- Title Pages
- Part One Women and the City
- One What the Ladies Were Saying
- Two The Principals
- Three An Immense Responsibility
- Four The Locals
- Five A City for Women
- Part Two The Stage Is Set; The Fair Begins
- Six The Chiefdom
- Seven Thimbles and a Teapot
- Eight Great Expectations
- Nine Work, the New Gospel of Womanhood
- Ten February Festivities
- Part Three Triumphs and Turmoils
- Eleven Opening at Last
- Twelve When Powerful Women Came to Town
- Thirteen Exhibits Great and Small
- Fourteen April Showers of Reproach
- Fifteen May Distractions
- Sixteen Final Battles
- Seventeen Endings
- (p.190) Sixteen Final Battles
- Southern Ladies and Suffragists
- University Press of Mississippi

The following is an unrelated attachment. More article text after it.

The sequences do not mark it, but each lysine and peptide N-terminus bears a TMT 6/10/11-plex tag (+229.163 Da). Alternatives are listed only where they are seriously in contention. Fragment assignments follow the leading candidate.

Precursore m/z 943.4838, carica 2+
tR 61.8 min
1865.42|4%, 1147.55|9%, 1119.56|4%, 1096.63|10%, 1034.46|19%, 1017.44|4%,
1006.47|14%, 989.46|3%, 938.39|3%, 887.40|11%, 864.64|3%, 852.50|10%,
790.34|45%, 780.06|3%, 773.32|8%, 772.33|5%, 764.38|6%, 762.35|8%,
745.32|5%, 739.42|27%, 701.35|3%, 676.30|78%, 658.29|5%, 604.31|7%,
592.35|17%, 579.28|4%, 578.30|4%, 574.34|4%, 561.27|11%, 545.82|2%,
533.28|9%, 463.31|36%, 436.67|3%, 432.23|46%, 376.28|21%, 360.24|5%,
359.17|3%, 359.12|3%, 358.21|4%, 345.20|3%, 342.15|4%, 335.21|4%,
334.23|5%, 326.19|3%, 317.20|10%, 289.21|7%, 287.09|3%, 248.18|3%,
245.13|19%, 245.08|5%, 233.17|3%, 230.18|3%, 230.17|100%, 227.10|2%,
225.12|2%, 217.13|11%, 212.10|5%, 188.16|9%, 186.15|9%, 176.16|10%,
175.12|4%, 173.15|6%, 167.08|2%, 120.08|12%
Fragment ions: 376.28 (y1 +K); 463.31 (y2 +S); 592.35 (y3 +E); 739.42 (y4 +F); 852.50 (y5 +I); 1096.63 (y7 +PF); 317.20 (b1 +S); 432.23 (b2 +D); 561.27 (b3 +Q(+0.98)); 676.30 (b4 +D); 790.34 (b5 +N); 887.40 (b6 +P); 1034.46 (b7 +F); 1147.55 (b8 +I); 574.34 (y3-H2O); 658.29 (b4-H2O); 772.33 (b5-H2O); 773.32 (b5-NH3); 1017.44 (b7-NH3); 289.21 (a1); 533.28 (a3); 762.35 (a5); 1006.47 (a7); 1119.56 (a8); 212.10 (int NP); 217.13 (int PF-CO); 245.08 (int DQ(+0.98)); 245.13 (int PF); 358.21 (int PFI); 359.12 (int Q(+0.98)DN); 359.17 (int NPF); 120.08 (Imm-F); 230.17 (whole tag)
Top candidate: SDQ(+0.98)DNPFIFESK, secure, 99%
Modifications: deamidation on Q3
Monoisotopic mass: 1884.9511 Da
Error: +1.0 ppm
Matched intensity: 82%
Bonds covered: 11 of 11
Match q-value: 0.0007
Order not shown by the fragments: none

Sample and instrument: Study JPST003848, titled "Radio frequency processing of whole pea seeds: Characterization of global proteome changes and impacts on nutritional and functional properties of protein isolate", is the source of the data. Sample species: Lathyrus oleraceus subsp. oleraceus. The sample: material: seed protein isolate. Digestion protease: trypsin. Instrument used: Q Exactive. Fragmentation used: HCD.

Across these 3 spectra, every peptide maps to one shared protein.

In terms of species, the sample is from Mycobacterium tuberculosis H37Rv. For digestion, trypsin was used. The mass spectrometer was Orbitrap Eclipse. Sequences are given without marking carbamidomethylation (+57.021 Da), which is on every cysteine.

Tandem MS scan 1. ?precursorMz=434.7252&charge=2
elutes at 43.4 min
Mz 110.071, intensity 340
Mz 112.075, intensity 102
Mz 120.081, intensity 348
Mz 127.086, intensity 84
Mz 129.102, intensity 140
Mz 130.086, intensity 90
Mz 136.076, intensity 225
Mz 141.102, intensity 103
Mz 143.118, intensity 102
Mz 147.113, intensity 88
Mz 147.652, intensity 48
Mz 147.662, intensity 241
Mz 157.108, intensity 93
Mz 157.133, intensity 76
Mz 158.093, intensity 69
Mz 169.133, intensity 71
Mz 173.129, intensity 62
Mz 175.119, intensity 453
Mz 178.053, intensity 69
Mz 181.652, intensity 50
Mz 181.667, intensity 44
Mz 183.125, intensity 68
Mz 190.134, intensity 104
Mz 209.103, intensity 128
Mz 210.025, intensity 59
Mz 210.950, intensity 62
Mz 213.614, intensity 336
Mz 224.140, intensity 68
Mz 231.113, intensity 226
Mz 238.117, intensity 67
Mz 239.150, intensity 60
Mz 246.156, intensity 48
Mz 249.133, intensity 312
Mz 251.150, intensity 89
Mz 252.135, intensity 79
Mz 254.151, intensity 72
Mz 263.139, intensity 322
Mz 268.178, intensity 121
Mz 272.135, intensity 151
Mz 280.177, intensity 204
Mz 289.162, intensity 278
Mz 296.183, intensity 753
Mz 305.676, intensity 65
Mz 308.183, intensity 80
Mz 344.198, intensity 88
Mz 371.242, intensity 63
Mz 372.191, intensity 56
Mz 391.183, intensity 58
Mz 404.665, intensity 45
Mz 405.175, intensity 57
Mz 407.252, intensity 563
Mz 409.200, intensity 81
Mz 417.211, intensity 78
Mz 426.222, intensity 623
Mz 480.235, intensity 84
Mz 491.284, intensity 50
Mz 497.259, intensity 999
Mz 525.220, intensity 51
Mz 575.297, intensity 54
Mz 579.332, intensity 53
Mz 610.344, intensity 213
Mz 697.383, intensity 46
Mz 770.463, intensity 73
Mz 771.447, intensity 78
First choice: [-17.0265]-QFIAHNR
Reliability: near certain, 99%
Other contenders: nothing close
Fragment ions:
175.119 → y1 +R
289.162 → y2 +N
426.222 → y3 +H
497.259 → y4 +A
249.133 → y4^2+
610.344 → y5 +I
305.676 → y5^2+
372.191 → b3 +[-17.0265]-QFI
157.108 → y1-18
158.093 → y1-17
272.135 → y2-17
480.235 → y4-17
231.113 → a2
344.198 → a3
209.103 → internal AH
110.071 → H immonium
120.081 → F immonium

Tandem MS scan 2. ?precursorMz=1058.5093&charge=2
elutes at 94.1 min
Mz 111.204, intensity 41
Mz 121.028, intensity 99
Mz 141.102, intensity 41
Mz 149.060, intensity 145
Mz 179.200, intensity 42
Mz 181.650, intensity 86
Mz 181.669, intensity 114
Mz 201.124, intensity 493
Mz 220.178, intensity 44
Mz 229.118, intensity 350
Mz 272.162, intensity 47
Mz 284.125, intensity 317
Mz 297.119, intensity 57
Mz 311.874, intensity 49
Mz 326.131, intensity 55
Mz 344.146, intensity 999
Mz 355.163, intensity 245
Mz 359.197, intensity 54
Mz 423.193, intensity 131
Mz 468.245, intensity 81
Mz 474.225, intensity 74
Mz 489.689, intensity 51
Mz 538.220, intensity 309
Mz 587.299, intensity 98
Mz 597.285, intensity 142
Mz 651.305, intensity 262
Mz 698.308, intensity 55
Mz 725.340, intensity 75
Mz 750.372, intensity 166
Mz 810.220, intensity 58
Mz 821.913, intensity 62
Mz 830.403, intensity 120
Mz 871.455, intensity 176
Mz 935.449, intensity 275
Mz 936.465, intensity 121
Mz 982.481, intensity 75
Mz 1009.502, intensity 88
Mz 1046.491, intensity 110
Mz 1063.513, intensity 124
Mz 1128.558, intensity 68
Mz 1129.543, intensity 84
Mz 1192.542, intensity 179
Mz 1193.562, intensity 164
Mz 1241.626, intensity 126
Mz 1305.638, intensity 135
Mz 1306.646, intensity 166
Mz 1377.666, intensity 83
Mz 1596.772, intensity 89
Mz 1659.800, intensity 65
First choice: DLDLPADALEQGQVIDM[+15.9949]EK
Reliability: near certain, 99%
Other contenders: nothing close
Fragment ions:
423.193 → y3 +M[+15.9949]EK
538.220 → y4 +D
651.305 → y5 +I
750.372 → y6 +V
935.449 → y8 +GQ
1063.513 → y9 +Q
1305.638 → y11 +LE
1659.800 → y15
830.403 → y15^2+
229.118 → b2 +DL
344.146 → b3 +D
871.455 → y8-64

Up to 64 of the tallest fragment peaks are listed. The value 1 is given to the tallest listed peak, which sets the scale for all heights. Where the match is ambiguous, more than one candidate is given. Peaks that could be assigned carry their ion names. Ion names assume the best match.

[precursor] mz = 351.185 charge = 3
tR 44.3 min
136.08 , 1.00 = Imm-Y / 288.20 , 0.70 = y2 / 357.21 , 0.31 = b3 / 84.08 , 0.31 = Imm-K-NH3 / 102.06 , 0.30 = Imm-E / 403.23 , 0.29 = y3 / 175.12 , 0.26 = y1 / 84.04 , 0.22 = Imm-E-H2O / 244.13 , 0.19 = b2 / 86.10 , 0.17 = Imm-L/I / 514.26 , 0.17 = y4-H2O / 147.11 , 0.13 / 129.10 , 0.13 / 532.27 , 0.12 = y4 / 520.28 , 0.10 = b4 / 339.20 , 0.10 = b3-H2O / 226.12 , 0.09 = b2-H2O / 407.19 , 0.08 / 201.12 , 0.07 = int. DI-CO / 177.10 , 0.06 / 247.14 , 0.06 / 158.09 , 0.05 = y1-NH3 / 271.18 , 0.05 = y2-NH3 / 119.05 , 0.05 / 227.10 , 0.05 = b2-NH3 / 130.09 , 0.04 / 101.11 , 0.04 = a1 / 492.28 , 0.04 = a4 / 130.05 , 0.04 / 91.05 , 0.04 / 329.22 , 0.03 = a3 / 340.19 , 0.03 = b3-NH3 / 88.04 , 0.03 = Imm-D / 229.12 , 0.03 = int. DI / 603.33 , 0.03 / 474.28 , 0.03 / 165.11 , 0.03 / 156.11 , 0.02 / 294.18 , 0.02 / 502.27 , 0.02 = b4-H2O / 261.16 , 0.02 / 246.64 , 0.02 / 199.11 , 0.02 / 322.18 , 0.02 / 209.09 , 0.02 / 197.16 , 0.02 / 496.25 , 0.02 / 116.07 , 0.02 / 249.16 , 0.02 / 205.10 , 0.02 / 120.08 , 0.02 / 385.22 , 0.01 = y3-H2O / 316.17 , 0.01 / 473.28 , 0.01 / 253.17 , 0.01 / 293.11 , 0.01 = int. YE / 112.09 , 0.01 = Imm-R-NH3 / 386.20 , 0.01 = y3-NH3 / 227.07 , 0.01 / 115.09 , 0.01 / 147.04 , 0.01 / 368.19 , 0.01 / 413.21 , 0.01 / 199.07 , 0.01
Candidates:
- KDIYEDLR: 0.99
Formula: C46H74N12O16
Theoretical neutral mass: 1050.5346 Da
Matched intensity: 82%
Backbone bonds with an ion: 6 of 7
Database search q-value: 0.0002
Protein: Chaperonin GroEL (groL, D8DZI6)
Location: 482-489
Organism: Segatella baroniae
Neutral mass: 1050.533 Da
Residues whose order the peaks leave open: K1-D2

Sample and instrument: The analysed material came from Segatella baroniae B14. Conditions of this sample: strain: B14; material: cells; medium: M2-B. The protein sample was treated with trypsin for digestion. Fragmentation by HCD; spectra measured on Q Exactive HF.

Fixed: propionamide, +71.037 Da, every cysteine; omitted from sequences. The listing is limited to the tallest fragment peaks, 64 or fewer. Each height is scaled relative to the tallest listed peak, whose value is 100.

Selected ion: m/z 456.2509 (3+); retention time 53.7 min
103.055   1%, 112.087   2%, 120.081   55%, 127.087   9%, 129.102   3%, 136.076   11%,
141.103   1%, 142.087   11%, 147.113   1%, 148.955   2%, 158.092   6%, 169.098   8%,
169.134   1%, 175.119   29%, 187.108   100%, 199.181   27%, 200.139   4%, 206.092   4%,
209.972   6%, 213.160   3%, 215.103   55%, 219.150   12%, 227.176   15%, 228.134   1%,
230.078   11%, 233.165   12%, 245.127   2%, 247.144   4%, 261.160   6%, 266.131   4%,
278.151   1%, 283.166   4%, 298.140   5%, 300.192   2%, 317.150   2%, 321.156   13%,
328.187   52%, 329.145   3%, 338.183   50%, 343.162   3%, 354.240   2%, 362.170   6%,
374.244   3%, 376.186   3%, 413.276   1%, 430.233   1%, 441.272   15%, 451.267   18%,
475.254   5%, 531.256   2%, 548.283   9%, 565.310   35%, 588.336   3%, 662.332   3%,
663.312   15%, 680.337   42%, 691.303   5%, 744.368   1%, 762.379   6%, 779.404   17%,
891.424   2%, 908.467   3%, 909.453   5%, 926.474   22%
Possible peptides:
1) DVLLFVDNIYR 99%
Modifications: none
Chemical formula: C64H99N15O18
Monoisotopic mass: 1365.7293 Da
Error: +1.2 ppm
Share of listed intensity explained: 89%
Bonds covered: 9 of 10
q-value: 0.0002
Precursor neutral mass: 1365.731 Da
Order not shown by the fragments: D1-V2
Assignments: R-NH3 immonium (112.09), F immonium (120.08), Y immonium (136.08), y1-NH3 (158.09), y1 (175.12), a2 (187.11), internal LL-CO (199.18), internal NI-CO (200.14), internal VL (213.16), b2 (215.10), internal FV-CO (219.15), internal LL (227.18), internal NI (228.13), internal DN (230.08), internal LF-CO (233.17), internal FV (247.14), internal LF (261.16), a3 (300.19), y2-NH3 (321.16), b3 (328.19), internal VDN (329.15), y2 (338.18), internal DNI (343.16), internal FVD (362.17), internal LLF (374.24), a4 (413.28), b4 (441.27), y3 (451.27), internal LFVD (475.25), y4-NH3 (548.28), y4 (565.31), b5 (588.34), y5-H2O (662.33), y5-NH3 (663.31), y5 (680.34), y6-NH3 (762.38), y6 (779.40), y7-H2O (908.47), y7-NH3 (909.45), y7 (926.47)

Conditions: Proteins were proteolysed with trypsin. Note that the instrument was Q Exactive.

This chapter describes the continuing internal conflicts of the Woman's Department. Contrary to the official Resolution from Lady Commissioners in support of Julia Ward Howe in mid-April 1885, declarations of peace had been illusory. Some predicaments seemed unintentional; the blows came with the territory of leadership. Others seemed of Howe's own making. In any case, her vulnerabilities were beginning to show. Director-General E. A. Burke also quit his post, citing the demands of “duty in other quarters.” In addition, the women's money had not arrived from Congress in time to pay many Lady Commissioners' expenses back to their home states. And there would be a question about how the money was to be divided. It was beginning to look like the Woman's Department might end in furor, as it had begun.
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